Without Lou Pearlman, there would have been no Backstreet Boys, no *NSYNC, and possibly no Justin Timberlake. In the late 1990s, Pearlman's boy bands ushered out guitar-and-angst-driven grunge music, and *NSYNC and Backstreet Boys began to dominate the television and radio airwaves. At the core of this squeaky-clean pop revolution was a sinister international fraud conceived by Pearlman, a husky huckster who first honed his crooked business skills as a teenage math nerd and blimp enthusiast in Flushing, Queens. From there in the mid 1980s and from his Orlando, Florida, base in the early 1990s through 2007, he cheated hundreds of investors out of nearly $500 million. When they finally caught on to him and started demanding he return their money, the “Sixth Backstreet Boy” had already fled to Germany and then to Indonesia, where he was eventually nabbed by authorities and charged with a historic federal fraud.
Tyler Gray (the only journalist to speak with Pearlman while he was in jail) weaves together the fascinating behind-the-scenes story of the greed and desperation of this boy-band mogul and monumental scam artist. Gray unravels Pearlman's twenty-year long Ponzi scheme and explores persistent rumors about alleged inappropriate behavior by Pearlman toward members of the boy bands and other young men. Along the way, former friends, family members, Pearlman business associates, and band members themselves reveal detailed accounts of everything from the heyday of their stardom to Pearlman's more troubled times.
The Hit Charade starts with Pearlman's awkward youth and follows along as his juggling act becomes increasingly complex, then builds to the heartbreaking moments when investors—retirees, relatives, and friends—and government authorities discover that the man they had trusted had been cheating them all along. How did this chubby boy from middle-class Queens, who pioneered some of the music industry's most lucrative pop ensembles, mastermind one of the largest and longest running Ponzi schemes in U.S. history? Here, finally, is the true story of Lou Pearlman's epic rise and fall.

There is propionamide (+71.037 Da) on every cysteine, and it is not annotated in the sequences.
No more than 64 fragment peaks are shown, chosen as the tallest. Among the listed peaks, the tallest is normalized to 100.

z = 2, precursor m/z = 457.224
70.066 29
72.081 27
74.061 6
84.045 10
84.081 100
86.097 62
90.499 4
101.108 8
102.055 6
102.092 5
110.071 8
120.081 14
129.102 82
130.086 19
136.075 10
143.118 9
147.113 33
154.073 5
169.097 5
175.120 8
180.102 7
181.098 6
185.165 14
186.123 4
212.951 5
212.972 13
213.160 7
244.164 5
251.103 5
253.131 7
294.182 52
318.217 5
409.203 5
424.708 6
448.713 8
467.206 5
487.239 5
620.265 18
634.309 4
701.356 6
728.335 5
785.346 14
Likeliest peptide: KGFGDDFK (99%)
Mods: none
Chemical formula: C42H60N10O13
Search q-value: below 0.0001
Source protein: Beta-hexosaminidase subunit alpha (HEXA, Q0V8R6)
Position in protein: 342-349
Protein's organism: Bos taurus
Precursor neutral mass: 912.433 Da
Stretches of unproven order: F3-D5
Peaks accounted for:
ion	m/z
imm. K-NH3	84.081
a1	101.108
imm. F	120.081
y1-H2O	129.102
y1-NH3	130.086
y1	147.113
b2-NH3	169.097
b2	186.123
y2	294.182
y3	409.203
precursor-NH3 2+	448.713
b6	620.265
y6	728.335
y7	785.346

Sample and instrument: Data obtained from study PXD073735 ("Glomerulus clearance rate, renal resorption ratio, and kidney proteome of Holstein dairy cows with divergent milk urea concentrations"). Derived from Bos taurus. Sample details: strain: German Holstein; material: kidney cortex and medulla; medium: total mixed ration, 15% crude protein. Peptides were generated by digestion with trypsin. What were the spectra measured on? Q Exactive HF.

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In his thirteen years as a journalist, Tyler Gray has covered everything from a teenager's death-penalty trial for murder to the drug- and sex-fueled shenanigans of fuzzy theme park characters in Orlando, Florida. His stories have appeared in the New York Times, Esquire, Radar magazine, Men's Journal, the New York Daily News, the Orlando Sentinel, the St. Petersburg Times, and other publications. He has appeared as a pop-culture and news commentator on ABC, CNN, MSNBC, FOX, Comedy Central's the Daily Show with Jon Stewart, and other television broadcasts. Gray is currently a senior editor at Blender magazine in New York City.From Publishers Weekly:
In the wake of phenomenally successful tweeny-bopper pop stars like Miley Cyrus and the Jonas Brothers--as well as the recent reunion of boy-band New Kids on the Block--the time is right for a good look at the ever-present sleaze of the music industry, and journalist Gray provides it in great, greasy bucketfuls. His focus is Lou Pearlman, the manager of the Backstreet Boys and INSYNC who, Gray explains, used their earnings to finance his exorbitant lifestyle including a multimillion-dollar mansion, a fleet of private planes and expensive cars, and, inevitably, "a shady world of endless investments." Gray's look at the bands' music is serviceable. However, Gray has a keen eye for business, and he writes fluently in detailing how Pearlman with "an assembly of hucksters as his new business partners," massively scammed not only his boy bands (he collected "50 percent of all recording royalties, 100 percent of all advances") but hopeful model wannabes as well as gullible investors, including Pearlman's first cousin Art Garfunkel and government officials of Orlando, Fla. (Nov.)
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